1. Stay home. Do not go to public spaces or take public transportation. Do not leave the house until you have not had a fever without the use of a fever-reducing medication for at least 72 hours and other symptoms such as a cough or shortness of breath have improved. If you were tested for COVID-19 and will be tested to determine if you are still contagious, follow your doctor’s directions about when it is safe for you to leave home; your doctor will follow CDC protocol.
  2. Call your doctor. Call your doctor if you develop a fever, cough, or shortness of breath. If you
    need to go to your doctor’s office, walk-in clinic, or the emergency room, be sure to call ahead so that they can prepare. If you need to call 911, tell the operator that you have or may have COVID- 19.
  3. Separate yourself. Isolate yourself as much as possible within your home, keeping others out of your bedroom and, if possible, using a separate bathroom to avoid getting family members sick.
  4. Cover your coughs/sneezes. Use a tissue and discard it in a lined trash can then wash your
    hands with soap and water or use an alcohol-based hand sanitizer if soap and water isn’t
    available.
  5. Wear a face mask. When interacting with others or entering a medical facility, you should wear a face mask if one is available. Caregivers should wear a face mask when tending to someone who is sick.
  6. Clean high touch surfaces often. Clean and disinfect your room and bathroom while leaving
    other areas of the house to family members to clean and disinfect. Be sure to clean such high touch surfaces as phones, remote controls, counters, tabletops, doorknobs, fixtures, toilets, and keyboards. If a caregiver needs to clean the room or bathroom of someone who is sick, they should wear a mask and not clean the bathroom immediately after use.

    The CDC recommends cleaning with soap and water and then use a household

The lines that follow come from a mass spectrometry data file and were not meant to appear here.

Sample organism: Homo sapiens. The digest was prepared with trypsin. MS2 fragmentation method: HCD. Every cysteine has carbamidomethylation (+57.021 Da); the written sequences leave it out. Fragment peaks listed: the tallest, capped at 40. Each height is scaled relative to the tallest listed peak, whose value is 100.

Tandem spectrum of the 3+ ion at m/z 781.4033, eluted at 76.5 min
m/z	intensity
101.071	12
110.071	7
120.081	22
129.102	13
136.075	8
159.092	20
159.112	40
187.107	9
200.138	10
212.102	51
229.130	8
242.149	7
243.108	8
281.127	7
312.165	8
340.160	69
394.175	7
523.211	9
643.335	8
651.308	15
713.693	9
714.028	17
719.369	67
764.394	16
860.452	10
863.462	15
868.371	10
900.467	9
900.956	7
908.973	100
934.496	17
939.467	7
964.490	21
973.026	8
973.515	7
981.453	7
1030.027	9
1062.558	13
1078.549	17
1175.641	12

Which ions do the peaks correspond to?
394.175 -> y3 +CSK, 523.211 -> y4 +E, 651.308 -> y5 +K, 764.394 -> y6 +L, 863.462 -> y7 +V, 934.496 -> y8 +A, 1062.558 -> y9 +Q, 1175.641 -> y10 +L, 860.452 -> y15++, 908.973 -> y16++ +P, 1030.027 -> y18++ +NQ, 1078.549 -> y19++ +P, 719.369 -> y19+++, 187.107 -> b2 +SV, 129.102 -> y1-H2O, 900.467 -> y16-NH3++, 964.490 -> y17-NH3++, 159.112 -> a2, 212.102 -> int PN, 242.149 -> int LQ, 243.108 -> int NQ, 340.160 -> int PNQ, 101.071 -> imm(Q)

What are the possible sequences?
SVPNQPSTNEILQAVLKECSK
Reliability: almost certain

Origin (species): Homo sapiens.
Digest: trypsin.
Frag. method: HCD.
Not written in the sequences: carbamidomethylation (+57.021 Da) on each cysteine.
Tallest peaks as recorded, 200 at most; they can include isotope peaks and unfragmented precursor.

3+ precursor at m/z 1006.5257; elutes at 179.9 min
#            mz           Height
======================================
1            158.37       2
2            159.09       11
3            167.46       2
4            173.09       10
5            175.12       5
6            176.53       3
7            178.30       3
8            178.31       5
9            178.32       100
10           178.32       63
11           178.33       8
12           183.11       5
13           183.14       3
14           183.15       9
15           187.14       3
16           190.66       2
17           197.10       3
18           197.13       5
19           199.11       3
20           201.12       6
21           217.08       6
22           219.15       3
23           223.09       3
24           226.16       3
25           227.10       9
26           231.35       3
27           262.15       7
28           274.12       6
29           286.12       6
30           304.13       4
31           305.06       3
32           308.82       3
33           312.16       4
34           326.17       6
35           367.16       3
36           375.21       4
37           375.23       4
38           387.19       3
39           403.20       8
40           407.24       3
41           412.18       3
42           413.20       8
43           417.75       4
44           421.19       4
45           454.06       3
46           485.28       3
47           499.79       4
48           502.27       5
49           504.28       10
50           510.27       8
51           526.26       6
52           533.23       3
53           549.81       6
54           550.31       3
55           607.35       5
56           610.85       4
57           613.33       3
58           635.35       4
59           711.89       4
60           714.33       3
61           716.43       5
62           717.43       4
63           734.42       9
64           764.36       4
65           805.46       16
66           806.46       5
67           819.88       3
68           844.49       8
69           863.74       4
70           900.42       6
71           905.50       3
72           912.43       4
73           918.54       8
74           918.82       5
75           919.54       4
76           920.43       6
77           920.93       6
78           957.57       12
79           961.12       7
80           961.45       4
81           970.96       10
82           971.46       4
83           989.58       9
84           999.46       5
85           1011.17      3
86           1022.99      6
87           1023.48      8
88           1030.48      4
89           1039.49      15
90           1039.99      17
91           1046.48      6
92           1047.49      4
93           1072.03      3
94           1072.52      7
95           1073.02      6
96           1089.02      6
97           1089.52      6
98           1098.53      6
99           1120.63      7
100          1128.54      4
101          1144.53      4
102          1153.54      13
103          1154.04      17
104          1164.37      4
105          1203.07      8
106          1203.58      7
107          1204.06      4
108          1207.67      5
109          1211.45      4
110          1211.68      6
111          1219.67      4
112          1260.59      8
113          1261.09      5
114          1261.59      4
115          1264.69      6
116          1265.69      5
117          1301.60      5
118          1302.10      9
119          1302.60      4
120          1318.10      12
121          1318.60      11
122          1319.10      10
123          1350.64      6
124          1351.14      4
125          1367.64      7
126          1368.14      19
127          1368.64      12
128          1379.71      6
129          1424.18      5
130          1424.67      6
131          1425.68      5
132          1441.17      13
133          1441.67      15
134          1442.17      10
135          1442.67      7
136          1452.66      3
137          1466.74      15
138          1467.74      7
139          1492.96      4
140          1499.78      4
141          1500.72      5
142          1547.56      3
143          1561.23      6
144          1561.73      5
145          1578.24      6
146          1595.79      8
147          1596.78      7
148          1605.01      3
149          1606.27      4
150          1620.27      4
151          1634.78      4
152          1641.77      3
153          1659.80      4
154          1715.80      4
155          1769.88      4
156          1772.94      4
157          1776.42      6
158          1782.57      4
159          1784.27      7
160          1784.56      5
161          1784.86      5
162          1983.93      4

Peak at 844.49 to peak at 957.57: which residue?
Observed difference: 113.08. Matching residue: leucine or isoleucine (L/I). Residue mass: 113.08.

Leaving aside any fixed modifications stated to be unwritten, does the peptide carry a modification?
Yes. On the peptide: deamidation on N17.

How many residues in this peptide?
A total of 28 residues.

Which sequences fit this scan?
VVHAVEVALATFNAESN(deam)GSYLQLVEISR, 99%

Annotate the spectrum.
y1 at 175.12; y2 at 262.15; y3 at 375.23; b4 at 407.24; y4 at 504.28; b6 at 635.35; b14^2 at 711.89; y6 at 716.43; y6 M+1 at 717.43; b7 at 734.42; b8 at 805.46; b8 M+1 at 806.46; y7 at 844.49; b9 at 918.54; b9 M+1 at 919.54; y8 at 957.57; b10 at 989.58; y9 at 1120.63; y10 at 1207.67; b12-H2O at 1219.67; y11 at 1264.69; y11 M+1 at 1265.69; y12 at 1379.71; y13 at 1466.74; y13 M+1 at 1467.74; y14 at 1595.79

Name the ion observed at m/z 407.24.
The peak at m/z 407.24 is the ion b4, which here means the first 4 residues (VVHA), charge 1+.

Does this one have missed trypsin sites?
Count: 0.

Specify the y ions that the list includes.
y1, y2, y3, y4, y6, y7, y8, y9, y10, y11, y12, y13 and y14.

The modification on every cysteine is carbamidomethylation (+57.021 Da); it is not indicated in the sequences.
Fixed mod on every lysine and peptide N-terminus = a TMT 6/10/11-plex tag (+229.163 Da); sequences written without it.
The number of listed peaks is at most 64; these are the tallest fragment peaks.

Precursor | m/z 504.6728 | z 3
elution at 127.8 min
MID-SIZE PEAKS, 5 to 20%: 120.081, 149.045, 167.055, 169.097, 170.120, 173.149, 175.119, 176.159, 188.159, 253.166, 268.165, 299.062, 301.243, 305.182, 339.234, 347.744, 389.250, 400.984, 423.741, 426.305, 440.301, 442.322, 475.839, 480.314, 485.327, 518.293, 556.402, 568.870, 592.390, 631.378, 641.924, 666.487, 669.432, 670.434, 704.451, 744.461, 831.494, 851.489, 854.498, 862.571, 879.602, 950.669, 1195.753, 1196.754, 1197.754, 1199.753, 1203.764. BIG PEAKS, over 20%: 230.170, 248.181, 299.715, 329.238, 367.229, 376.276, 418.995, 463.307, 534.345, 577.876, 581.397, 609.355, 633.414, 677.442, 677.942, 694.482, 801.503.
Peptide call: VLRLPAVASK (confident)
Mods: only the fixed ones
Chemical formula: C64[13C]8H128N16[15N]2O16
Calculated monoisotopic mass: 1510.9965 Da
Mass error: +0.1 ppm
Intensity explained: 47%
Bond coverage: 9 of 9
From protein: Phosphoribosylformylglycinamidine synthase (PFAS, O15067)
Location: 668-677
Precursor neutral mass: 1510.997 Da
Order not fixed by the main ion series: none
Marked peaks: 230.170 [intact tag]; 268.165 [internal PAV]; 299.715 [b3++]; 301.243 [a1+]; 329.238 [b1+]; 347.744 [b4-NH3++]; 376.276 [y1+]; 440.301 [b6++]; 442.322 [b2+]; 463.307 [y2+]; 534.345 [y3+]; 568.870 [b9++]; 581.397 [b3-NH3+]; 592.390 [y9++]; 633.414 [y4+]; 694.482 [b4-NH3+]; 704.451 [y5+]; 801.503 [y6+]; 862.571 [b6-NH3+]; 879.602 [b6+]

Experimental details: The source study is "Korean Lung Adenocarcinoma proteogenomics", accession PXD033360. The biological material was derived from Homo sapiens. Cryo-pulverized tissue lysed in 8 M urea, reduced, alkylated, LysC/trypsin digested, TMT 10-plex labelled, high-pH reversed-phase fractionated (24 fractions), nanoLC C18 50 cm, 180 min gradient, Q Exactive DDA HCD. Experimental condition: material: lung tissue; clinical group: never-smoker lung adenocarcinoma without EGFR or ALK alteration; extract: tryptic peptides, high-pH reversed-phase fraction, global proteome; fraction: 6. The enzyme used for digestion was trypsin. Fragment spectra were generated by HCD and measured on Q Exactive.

disinfectant. Be sure to follow the instructions on the product label to ensure                    effectiveness and safety. For a full list of EPA-registered household disinfectants, visit EPA.gov.

How Can I Boost my Immune System?

Though COVID-19 is a new virus, other coronaviruses are not new. Even the common cold can be caused by a type of coronavirus. Taking certain supplements have provided anecdotal evidence that they can help boost your immune system and prepare it to fight off viruses that are introduced.

Supplements that are thought to boost your immune system include:

 

4 supplements to boost immune system

  1. Quercetin: 400mg daily used in combination with zinc to reduce an inflammatory lung response. 

  2. Zinc:  The benefits of zinc include, boosting immune system, eye health, and tissue production. I prefer glycinated vitamins and minerals as they have better absorption from the stomach into the blood. For example Chelated Zinc is 240% better absorbed than zinc sulfate and 390% better absorbed than zinc oxide.

  3. Vitamin C: 2000mg AM and 2000mg PM.  Has been shown to stimulate both the production and function of white blood cells, especially neutrophils, lymphocytes, and phagocytes. These guys have been shown to to accumulate high concentrations of vitamin C, which can protect these cell types from oxidative damage. 
  4. Vitamin D3: 5,000IU-10,000IU/day to boost immune system. In a previous blog article I wrote about the importance of Vitamin D3 as it's required for the formation of immune cells.
     
  5. Vitamin A: 10,000u (3,000 mcg) is thought to possess antiviral activity. 1 capsule AM and 1 capsule in PM. If you have an active infection ed increase to 2 caps AM and PM. If your having a hard time finding Vitamin A, consider Professional Grade Cod Liver. It taste better than it sounds. 

    Table 3: Tolerable Upper Intake Levels (ULs) for Preformed Vitamin A [5]*
    Age Male Female Pregnancy Lactation
    0–12 months 600 mcg 600 mcg    
    1–3 years 600 mcg 600 mcg    
    4–8 years 900 mcg 900 mcg    
    9–13 years 1,700 mcg 1,700 mcg    
    14–18 years 2,800 mcg 2,800 mcg 2,800 mcg 2,800 mcg
    19+ years 3,000 mcg 3,000 mcg 3,000 mcg 3,000 mcg
  6. N-Acetyl Cysteine: 600mg daily - used in combination with Zinc, helps to reduce inflammatory lung response within the lungs. Recommend 600mg daily. 
  7. Selenium: great for antioxidant support and maintaining inflammatory balance within the body.
  8. Melatonin: 3mg to 40mg each evening is thought to reduce the severity of the immune
    inflammatory reaction. Recommend 6mg SR 2-3 tabs at bedtime. It has been shown to be a powerful antioxidant inducer and helps maintain normal inflammatory balance.
Talk to you healthcare provider about what supplements you should take, if you are not sure where to purchase than feel free to visit my dispensary. 

Visit Dispensary

*These statements have not been evaluated by the Food & Drug Administration. These products are not intended to diagnose, treat, cure, or prevent any disease.

 

Topics: Functional Medicine